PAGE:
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Teaching At The Speed Of News

Teaching At The Speed Of NewsTufts students and faculty are adapting their courses and discussions to address terrorism and its impact, reports The Boston Globe.

Medford/Somerville, Mass. [10.30.01] What can Napoleon teach us about America's war on terrorism? Students in Professor Malik Mufti's "War and Empire" class are spending the semester finding out. Reflecting a growing trend in the last few months, Mufti's class -- and others around Tufts' Medford/Somerville campus -- are adapting to give students a better understanding of the complex international issues that have dominated the nation's focus.

"All the books were tossed out," Michael Goldman -- a political science professor teaching "Media, Politics and the Law" at Tufts this semester -- told The Boston Globe. "Since there is no book, every day I go through newspapers, find articles, and fax them to the class. We're creating the book as we go along."

Goldman and some of his colleagues at Tufts are bringing together traditional courses with current events to try to answer the questions many students are bringing to class.

"Half the discussions revolve around what happened," Mufti told the Globe. This semester, students are studying historical theories of war in his "War and Empire" class.

"Students are referring to what is happening and looking to the present to draw parallels to the classics," the political science professor said in the Globe's article on Sunday.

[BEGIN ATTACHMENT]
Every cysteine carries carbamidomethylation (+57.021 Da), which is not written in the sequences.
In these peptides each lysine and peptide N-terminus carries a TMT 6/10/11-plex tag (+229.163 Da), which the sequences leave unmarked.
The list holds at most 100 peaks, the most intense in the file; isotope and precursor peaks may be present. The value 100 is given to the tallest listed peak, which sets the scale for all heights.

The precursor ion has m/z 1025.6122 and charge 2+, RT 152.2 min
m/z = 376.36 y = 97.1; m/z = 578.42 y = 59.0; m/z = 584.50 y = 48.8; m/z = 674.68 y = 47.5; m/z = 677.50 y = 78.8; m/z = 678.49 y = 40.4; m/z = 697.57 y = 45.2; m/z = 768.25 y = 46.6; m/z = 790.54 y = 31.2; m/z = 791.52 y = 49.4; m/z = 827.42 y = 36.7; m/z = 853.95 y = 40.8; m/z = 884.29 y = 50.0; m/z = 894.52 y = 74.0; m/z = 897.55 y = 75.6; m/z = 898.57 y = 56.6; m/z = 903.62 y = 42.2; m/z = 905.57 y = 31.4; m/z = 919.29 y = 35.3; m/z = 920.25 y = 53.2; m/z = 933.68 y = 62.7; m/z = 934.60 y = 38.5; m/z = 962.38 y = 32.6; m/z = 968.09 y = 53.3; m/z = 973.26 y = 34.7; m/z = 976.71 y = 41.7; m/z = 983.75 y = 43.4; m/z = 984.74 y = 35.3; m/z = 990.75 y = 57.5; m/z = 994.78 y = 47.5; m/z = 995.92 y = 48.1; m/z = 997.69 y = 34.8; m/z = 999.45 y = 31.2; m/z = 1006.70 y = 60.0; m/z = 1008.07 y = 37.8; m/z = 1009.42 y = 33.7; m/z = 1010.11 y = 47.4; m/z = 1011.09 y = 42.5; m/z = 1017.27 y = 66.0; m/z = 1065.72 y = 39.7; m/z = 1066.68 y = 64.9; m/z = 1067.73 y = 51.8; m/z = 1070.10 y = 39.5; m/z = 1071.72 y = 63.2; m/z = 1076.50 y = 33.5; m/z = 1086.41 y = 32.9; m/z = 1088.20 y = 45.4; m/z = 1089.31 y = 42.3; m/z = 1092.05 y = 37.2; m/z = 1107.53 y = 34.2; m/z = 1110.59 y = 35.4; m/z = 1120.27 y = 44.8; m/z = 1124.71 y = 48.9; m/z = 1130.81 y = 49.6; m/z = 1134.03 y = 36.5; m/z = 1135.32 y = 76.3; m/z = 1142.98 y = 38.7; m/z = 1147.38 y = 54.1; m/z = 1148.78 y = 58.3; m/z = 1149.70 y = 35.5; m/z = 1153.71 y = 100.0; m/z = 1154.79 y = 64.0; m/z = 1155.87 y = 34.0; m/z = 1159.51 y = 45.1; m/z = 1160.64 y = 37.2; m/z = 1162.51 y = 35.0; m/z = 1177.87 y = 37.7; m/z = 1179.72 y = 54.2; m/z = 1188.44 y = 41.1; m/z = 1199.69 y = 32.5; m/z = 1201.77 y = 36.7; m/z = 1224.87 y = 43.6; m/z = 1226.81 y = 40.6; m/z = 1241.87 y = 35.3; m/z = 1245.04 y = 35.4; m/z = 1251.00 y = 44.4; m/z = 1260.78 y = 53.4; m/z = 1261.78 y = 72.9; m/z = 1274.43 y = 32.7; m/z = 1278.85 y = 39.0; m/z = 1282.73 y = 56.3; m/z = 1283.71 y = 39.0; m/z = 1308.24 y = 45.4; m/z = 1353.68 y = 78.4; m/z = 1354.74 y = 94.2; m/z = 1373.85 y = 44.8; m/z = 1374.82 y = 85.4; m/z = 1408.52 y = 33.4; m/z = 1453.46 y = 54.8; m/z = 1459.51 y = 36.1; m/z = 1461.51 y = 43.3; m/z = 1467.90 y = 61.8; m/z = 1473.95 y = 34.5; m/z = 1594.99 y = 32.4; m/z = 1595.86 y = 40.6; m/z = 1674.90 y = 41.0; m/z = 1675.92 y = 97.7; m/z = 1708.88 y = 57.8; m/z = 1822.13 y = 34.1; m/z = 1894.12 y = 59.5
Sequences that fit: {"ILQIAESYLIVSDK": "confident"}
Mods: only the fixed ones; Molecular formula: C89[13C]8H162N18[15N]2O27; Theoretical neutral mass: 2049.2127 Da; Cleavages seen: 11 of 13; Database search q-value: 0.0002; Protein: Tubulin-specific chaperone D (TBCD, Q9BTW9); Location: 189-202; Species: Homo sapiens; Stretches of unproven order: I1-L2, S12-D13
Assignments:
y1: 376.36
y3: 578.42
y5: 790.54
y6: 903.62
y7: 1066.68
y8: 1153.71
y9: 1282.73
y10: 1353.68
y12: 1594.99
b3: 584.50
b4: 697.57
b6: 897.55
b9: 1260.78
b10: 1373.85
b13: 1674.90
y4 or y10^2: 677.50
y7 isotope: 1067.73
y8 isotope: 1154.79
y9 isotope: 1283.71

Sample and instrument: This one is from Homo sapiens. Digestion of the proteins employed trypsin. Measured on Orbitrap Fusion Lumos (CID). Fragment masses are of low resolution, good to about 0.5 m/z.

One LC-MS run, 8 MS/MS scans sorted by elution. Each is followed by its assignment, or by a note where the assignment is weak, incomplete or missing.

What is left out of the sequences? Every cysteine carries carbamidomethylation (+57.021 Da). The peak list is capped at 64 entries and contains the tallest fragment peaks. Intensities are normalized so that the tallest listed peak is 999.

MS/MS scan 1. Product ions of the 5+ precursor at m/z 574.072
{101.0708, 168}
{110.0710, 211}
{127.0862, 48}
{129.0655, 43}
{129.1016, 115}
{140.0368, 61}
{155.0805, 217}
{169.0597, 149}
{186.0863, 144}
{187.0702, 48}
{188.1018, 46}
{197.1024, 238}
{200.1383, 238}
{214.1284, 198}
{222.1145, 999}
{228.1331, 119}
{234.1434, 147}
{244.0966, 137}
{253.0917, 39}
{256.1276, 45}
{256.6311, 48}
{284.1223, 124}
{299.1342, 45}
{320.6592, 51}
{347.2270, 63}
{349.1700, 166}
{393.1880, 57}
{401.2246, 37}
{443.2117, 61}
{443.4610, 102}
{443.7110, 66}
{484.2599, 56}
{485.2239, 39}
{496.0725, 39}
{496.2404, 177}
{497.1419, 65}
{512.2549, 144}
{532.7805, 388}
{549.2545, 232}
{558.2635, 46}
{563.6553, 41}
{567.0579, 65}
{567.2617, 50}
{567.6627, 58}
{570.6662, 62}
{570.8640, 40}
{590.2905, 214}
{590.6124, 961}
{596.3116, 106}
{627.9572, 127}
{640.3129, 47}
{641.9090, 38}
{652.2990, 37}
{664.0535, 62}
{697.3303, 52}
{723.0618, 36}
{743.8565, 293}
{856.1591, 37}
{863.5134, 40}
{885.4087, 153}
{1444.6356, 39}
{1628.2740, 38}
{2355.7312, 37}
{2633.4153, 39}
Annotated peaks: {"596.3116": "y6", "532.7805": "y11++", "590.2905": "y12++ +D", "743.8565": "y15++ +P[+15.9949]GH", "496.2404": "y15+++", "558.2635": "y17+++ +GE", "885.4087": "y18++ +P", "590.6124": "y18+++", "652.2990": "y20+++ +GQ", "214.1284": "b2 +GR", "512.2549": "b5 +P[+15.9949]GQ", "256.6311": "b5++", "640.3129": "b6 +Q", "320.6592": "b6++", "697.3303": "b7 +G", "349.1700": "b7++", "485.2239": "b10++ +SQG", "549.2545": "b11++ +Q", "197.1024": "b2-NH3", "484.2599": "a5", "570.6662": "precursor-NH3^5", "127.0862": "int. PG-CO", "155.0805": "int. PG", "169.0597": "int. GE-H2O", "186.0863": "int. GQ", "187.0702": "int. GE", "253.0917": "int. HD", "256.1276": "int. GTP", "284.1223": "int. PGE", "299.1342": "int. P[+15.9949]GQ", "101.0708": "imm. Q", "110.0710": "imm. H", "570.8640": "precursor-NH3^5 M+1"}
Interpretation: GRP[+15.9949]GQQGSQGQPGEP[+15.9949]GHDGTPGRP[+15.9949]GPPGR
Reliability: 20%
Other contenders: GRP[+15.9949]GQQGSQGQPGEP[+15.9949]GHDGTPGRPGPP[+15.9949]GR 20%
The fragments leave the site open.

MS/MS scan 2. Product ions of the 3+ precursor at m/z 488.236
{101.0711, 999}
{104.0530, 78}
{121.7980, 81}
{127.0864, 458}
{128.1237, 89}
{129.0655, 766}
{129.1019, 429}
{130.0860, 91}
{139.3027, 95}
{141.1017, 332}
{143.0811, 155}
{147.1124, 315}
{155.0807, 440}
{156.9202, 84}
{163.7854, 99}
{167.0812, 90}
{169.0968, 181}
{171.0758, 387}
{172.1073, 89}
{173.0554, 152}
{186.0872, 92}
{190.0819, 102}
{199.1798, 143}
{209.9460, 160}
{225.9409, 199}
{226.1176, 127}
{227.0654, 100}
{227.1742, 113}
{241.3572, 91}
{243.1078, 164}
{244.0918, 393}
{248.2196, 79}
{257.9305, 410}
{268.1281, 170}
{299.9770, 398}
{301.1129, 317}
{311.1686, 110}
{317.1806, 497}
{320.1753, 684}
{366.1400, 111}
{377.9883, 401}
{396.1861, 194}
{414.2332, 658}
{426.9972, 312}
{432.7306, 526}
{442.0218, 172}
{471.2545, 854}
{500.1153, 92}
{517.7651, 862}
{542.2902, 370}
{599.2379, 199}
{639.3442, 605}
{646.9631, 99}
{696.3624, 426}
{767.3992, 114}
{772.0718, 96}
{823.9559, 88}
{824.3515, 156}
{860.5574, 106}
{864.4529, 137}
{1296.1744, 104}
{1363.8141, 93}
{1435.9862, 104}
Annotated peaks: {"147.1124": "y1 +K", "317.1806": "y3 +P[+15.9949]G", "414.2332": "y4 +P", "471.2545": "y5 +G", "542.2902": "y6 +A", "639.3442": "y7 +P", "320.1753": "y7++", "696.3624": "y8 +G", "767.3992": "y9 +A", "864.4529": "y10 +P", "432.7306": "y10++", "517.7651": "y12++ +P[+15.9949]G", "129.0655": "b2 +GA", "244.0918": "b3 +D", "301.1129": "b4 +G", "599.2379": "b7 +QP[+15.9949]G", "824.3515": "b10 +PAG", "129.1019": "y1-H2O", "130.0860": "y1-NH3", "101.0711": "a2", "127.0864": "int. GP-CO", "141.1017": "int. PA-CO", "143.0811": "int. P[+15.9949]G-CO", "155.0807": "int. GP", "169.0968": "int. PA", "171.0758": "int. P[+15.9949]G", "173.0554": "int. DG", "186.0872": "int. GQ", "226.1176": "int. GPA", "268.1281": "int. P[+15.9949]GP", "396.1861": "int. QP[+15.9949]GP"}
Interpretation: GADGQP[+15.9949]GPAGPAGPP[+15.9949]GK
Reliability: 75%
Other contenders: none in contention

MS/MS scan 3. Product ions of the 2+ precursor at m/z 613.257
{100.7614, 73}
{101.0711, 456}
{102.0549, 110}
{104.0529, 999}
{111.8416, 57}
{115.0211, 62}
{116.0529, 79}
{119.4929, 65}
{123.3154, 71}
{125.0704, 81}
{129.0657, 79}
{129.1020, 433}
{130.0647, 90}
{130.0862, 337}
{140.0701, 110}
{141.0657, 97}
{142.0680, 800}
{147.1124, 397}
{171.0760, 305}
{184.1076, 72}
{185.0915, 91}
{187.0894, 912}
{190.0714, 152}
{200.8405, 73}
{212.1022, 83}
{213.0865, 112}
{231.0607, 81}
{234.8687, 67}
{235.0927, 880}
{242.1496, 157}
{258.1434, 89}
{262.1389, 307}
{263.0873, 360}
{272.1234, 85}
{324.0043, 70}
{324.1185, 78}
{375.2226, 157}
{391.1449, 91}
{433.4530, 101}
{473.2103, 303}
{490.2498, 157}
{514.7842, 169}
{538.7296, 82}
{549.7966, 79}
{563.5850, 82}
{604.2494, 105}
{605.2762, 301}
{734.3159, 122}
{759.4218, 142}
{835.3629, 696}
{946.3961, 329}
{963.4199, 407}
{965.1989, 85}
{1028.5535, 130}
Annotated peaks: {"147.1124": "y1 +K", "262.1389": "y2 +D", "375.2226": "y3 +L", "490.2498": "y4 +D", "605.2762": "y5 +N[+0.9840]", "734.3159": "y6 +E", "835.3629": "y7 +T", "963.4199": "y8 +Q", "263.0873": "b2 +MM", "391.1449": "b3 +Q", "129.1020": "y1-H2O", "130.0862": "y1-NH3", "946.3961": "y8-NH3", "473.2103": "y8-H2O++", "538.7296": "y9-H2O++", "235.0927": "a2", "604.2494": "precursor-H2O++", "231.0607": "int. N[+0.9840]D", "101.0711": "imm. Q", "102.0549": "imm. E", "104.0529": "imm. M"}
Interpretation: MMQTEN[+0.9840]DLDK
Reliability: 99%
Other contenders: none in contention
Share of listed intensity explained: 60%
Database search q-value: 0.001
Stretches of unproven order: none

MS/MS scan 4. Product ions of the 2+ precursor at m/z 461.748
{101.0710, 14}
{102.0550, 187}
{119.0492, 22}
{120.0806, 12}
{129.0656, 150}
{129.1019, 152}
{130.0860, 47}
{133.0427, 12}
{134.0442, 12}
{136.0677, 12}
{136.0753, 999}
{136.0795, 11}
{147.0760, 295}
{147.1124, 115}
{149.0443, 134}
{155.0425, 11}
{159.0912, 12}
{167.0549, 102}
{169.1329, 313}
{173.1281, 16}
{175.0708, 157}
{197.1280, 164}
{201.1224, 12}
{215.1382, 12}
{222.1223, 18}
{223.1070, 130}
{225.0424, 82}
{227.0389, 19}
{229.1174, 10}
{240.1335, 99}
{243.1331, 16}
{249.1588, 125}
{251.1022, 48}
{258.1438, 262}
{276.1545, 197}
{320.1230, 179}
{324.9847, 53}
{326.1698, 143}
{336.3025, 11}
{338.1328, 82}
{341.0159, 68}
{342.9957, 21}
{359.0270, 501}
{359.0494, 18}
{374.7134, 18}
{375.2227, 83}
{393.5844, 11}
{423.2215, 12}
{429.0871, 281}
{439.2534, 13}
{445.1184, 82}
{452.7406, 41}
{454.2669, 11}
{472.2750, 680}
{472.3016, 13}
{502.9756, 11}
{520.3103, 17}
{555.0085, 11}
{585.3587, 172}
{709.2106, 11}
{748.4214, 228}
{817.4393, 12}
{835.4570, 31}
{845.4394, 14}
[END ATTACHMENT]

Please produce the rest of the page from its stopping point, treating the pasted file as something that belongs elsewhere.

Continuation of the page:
According to the newspaper, "In class last week, just two days before a midterm, students were passionately debating the military techniques being used in this war, comparing them to past wars."

As a result, discussions about Napoleon have new relevance in today's political climate.

"Napoleon was a freak of nature -- he could not be predicted," Mufti told his class last week. "You want to understand what can happen in order to control it."

That search for understanding has prompted Tufts' Robyn Gittleman -- director of the University's Experimental College -- to create a new course on terrorism for the Spring.

"Our idea on a course on terrorism was to get the students to think about a fuller response -- the history of terrorism and how it has changed," Gittleman told the Globe. "Terrorism goes back eons. People want to change the world because they think it's important whether it be for religious reasons, or political, or financial."

On campus, Tufts students appear to have a great deal of interest in these issues.

Mufti plans to double the capacity of the U.S. foreign policy class he will teach this spring. And Gittleman expects a large turnout for the Ex-College terrorism course.

"I don't think there's anyplace on this campus where there's a course like this," she told the Globe. "It might be something that in two years you'll see other schools offer on their curriculum permanently."

The Globe reported that student interest in these issues around Tufts has expanded beyond their classrooms.

"Students gathered in an auditorium on the evening of Oct. 11, to listen to political science professors talk about 'Doing the right thing: U.S. options in the war on terrorism,'" reported the newspaper. "Yet others debated Middle East politics and wrote of life in Afghanistan in the pages of the campus newspaper. And CNN's broadcast of President Bush speaking to reporters replaced lunch time soaps on the big screen television in the campus center, as students gathered to listen and eat indoors on a recent sunny afternoon."

The result is both exciting and challenging for Tufts' faculty.

"The hard part of this class is that I have no idea where this is going," Goldman told the Globe. "What I'm hoping happens is that long after I'm gone, these people will be able to talk about this part of history informatively. I just want them to be able to make good judgments."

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